ShortBookandScribes #BookReview – Recipe for a Perfect Wife by Karma Brown @Legend_Press #BlogTour
Welcome to my stop on the blog tour for Recipe for a Perfect Wife by Karma Brown. I’m sharing my thoughts about this book with you today. My thanks to Lucy Chamberlain from Legend Press for the place on the tour and for sending a copy of the book for review purposes.
When Alice Hale leaves a career to become a writer and follows her husband to the New York suburbs, she is unaccustomed to filling her days alone in a big, empty house. But when she finds a vintage cookbook buried in the basement, she becomes captivated by its previous owner: 1950s housewife Nellie Murdoch. As Alice cooks her way through the past, she realizes that within the pages Nellie left clues about her life.
Soon Alice learns that while a Baked Alaska may seem harmless, Nellie’s secrets may have been anything but. When Alice uncovers a more sinister, even dangerous, side to Nellie’s marriage, and has become increasingly dissatisfied with her own relationship, she begins to take control of her life and protect herself with a few secrets of her own.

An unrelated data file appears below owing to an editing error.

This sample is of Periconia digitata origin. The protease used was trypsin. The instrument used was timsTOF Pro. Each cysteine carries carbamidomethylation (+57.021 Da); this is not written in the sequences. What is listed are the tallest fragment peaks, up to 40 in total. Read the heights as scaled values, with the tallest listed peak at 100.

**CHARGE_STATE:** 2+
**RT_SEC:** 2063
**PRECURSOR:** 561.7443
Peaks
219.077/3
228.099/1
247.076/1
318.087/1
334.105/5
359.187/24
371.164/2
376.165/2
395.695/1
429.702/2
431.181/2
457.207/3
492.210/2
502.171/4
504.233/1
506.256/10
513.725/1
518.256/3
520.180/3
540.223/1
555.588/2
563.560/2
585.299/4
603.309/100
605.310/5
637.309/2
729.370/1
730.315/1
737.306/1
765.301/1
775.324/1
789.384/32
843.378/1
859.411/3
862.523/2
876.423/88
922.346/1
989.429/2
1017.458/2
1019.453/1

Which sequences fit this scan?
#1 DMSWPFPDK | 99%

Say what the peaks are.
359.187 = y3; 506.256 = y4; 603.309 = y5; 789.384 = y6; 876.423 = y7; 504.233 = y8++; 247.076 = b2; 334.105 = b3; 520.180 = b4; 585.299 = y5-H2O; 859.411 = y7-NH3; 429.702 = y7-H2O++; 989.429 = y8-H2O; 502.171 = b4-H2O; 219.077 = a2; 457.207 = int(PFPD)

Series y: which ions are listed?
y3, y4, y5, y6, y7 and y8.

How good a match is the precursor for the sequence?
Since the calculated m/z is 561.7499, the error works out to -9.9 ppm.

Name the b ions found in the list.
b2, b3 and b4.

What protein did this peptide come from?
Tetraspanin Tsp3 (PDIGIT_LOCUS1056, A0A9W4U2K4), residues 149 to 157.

Recipe for a Perfect Wife has all the ingredients I like in a book. It has a domestic setting, it’s dual timeline and it has recipes!
The dual timelines are 2018 and 1955. In the 2018 story Alice Hale and her husband, Nate, are about to move from the city to the suburbs of New York. Nate wants a baby but Alice isn’t sure what she wants. Having had a career in PR she now thinks that she wants to write a book.
The house they move to has a décor that is stuck in the 1950s which is when the previous owner, Nellie Murdoch, first lived there. We flit between the two times as we watch Nellie’s marriage to Richard sour, alongside Alice’s own marital difficulties.
In books such as this I usually have a favourite of the two stories. This time I’m not sure I did. I enjoyed both. There are dark elements to them, particularly the 50s story when a wife was supposed to pander to her husband, be there with a welcoming smile, wearing her kitten heels with a cocktail ready for him when he comes home. I have to say that the idea of me putting kitten heels on before my partner comes home is laughable. I’m usually slobbing around in my slippers. Although I think it’s often easy to view the past with rose-tinted spectacles, I wouldn’t have wanted to live in such unenlightened times for women.
Nellie’s chapters all start with a recipe and I loved seeing what she was making. Alice’s chapters, however, all begin with a quote from various publications about how a good wife should behave *roll eyes*. I liked these touches though as they are so illuminating.
This is a good read. I didn’t take to any of the characters, although I was sympathetic to the female ones. There were one or two surprises that I really didn’t see coming at all. All in all, this is an enjoyable and thought-provoking book.